BLAND v. KELLEY.
This is an appeal by defendant from a judgment cancelling a contract, deed and bill of sale, executed by plaintiff on August 26, 1943, and allowing defendant $60 per month for services rendered to plaintiff for one year prior to July 8, 1944, the date of the judgment.
Plaintiff was an elderly woman. She was ill and confined to her bed and, as found by the trial court, ‘that on or about the 26th day of August, 1943, and for a long time before, the said Alyce A. Bland was an incompetent person, of feeble understanding, in ill health, and was living alone, remote from friends or relatives and in a state of great mental depression and despondency.’
Defendant described herself as a minister and practitioner of the Universal Educational Religious Society of Divine Science. Defendant became acquainted with plaintiff and made frequent calls upon her, read from the Bible to her and otherwise administered to her spiritual and physical welfare. When defendant called on plaintiff the two were always alone and behind closed doors.
Plaintiff owned a dwelling at 1041 ‘T’ Street in Fresno. It was rented to various tenants and produced a monthly income of more than $235 per month. In August, 1943, the property had a market value of $9,000 and was encumbered with a deed of trust upon which there was an unpaid balance of $3766.01, payable in instalments of $50 per month. Plaintiff owed a local bank $69.
On August 26, 1943, plaintiff signed a deed conveying the real property to defendant, and a bill of sale transferring the household furnishings to her. The two parties also executed a contract which recited that plaintiff was ‘very ill and almost helpless and confined to her bed most of the time’ and needed some one to care for her and her property; that the deed and bill of sale were executed in consideration for the past services of defendant to plaintiff ‘and further on the understanding and agreement between them that the said party of the second part (defendant) will, in the future, and during the life of the said party of the second part, continue to take care of the party of the first part, giving her every possible care and attention; also looking after the household and tenants and in every way making her life more pleasant and endurable.’
Immediately after the execution of these documents defendant had plaintiff moved to a rest home, defendant paying $65. As plaintiff remained there only five days, $54 was refunded to defendant who had plaintiff removed to defendant's home where she remained ten days. Defendant employed a woman to care for plaintiff and paid her $60 for this service, besides furnishing plaintiff with a room and meals. On September 10, 1943, defendant had plaintiff moved to the Fresno County Hospital where she has remained ever since at public expense. Defendant has neither paid nor offered to pay any part of the cost of maintaining plaintiff in the County Hospital.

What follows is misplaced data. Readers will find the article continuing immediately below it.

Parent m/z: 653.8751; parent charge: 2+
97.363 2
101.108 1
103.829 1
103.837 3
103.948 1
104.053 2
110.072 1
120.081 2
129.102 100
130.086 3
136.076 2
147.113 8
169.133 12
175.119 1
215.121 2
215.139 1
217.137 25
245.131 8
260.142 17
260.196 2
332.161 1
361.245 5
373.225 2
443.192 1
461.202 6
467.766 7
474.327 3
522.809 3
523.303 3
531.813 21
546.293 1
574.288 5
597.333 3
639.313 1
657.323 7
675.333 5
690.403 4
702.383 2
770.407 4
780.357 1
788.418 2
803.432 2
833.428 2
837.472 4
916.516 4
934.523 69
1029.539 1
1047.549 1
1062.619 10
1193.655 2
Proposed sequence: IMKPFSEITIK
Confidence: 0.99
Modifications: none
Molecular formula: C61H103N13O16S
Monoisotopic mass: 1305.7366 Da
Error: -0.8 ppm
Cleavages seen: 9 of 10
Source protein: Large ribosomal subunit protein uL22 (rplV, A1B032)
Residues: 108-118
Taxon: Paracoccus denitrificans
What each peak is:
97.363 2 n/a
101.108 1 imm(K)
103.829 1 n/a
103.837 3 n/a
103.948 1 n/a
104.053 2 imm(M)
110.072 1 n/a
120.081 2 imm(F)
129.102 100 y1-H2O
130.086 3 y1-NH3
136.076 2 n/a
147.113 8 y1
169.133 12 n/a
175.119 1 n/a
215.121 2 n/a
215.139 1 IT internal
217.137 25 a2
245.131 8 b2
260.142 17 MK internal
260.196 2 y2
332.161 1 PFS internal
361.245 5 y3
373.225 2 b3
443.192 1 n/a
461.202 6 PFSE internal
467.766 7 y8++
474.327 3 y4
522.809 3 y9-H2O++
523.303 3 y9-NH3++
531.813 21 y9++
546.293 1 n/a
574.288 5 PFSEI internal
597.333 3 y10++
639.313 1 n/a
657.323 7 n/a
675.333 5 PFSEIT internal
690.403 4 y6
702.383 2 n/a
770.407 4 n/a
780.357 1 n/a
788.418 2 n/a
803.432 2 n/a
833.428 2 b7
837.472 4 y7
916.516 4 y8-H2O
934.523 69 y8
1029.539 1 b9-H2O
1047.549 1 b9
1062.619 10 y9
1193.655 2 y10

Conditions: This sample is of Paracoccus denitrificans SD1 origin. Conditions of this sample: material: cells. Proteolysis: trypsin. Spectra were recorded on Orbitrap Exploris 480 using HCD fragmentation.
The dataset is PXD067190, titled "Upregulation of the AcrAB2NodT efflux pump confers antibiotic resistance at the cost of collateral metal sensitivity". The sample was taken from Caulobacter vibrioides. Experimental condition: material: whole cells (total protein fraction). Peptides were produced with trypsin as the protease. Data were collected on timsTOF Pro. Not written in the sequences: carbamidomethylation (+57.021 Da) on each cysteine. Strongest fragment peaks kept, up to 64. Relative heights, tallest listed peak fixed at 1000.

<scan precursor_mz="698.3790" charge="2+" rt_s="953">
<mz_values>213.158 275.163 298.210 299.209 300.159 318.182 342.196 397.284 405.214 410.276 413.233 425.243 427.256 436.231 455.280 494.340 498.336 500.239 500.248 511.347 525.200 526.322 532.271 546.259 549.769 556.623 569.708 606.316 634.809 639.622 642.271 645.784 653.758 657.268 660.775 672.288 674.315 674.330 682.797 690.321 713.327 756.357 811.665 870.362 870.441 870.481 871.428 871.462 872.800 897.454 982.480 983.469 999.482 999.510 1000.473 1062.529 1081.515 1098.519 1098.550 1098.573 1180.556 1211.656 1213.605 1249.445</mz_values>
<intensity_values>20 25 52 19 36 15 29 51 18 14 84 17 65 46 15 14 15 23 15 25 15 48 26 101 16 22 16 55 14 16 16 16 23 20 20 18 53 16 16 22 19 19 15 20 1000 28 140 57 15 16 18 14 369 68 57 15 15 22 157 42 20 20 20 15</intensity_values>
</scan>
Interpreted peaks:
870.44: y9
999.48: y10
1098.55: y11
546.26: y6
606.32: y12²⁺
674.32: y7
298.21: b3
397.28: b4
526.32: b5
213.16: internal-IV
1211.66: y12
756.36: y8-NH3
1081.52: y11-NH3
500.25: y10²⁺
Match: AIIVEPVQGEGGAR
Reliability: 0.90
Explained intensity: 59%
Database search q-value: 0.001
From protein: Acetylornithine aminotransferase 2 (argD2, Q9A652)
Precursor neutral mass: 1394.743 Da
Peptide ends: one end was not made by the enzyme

There is ample evidence in the record to support the finding of the physical and mental weakness of plaintiff. Several of her friends testified to such facts. Dr. Max Levisohn examined her first about September 10, 1943, and diagnosed her disease as ‘Paralysis agitans, Parkinson Syndrome’. He described it as an ‘Arteriosclerotic change inside of the skull * * * with a slow down in physical and mental activities'. He testified that patients suffering from that disease are ‘quite suggestible’, that is, easily influenced to follow the suggestions of others.
The trial court found that the documents in question were executed under mutual mistake of both parties. This finding is fully supported by the testimony of plaintiff and defendant. Plaintiff testified that she did not read the documents because she did not have glasses; that they were not read to her; that she was led to believe that she was signing instruments giving defendant security for any money expended in the care of plaintiff; that she did not know she was conveying her property to defendant and would not have signed the documents had she known their true import.
Defendant testified that she did not understand she was personally obligated to provide care for plaintiff beyond the income provided by the property; that her understanding was that she could use the income to pay the instalments on the encumbrance and to provide plaintiff with such care as defendant thought necessary.
It is clear there was no meeting of the minds of the parties and that the documents did not carry out the intention of either of them.
The evidence is sufficient to sustain the finding of mutual mistake of fact under the holding in the case of Moore v. Copp, 119 Cal. 429, 51 P. 630.
The trial court also found a failure of consideration. The evidence we have already outlined clearly supports this finding. Defendant only cared for plaintiff for fifteen days and then had her sent to the County Hospital where she remained as a public charge. The judgment makes ample provision for repayment to defendant of all money spent by her and ample payment for any services rendered to plaintiff.
The evidence supports the findings and the findings support the judgment.
BARNARD, P. J., and GRIFFIN, J., concur.